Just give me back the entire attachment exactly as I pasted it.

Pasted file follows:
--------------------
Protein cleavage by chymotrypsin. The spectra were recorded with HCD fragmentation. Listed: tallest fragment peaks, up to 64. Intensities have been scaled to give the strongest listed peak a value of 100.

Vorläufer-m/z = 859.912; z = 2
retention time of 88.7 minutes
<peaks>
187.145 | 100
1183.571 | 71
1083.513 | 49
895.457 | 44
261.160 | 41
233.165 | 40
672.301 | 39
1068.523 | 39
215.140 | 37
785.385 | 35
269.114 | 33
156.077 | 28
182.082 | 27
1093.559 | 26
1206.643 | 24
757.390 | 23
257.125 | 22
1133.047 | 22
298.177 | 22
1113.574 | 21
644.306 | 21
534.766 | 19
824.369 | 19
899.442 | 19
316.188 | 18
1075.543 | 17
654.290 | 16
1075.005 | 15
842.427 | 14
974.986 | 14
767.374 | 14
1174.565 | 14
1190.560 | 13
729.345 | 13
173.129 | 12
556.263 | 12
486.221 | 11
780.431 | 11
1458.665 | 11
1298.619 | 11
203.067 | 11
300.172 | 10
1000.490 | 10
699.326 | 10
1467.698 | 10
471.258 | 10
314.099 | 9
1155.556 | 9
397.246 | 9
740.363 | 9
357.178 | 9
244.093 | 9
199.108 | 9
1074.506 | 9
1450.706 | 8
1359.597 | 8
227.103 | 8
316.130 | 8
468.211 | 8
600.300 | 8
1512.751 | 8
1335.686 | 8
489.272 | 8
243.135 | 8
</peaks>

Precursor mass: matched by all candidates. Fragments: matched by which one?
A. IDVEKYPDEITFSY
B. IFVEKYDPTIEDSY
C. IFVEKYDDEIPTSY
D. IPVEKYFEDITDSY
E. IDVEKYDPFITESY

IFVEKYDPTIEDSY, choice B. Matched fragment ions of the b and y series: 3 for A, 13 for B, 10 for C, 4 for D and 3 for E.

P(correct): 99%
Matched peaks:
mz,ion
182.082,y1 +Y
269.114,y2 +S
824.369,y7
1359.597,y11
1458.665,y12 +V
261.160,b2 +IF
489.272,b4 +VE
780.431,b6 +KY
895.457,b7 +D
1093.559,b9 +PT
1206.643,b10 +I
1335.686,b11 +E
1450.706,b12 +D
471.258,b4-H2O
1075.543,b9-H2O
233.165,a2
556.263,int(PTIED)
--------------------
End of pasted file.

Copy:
Protein cleavage by chymotrypsin. The spectra were recorded with HCD fragmentation. Listed: tallest fragment peaks, up to 64. Intensities have been scaled to give the strongest listed peak a value of 100.

Vorläufer-m/z = 859.912; z = 2
retention time of 88.7 minutes
<peaks>
187.145 | 100
1183.571 | 71
1083.513 | 49
895.457 | 44
261.160 | 41
233.165 | 40
672.301 | 39
1068.523 | 39
215.140 | 37
785.385 | 35
269.114 | 33
156.077 | 28
182.082 | 27
1093.559 | 26
1206.643 | 24
757.390 | 23
257.125 | 22
1133.047 | 22
298.177 | 22
1113.574 | 21
644.306 | 21
534.766 | 19
824.369 | 19
899.442 | 19
316.188 | 18
1075.543 | 17
654.290 | 16
1075.005 | 15
842.427 | 14
974.986 | 14
767.374 | 14
1174.565 | 14
1190.560 | 13
729.345 | 13
173.129 | 12
556.263 | 12
486.221 | 11
780.431 | 11
1458.665 | 11
1298.619 | 11
203.067 | 11
300.172 | 10
1000.490 | 10
699.326 | 10
1467.698 | 10
471.258 | 10
314.099 | 9
1155.556 | 9
397.246 | 9
740.363 | 9
357.178 | 9
244.093 | 9
199.108 | 9
1074.506 | 9
1450.706 | 8
1359.597 | 8
227.103 | 8
316.130 | 8
468.211 | 8
600.300 | 8
1512.751 | 8
1335.686 | 8
489.272 | 8
243.135 | 8
</peaks>

Precursor mass: matched by all candidates. Fragments: matched by which one?
A. IDVEKYPDEITFSY
B. IFVEKYDPTIEDSY
C. IFVEKYDDEIPTSY
D. IPVEKYFEDITDSY
E. IDVEKYDPFITESY

IFVEKYDPTIEDSY, choice B. Matched fragment ions of the b and y series: 3 for A, 13 for B, 10 for C, 4 for D and 3 for E.

P(correct): 99%
Matched peaks:
mz,ion
182.082,y1 +Y
269.114,y2 +S
824.369,y7
1359.597,y11
1458.665,y12 +V
261.160,b2 +IF
489.272,b4 +VE
780.431,b6 +KY
895.457,b7 +D
1093.559,b9 +PT
1206.643,b10 +I
1335.686,b11 +E
1450.706,b12 +D
471.258,b4-H2O
1075.543,b9-H2O
233.165,a2
556.263,int(PTIED)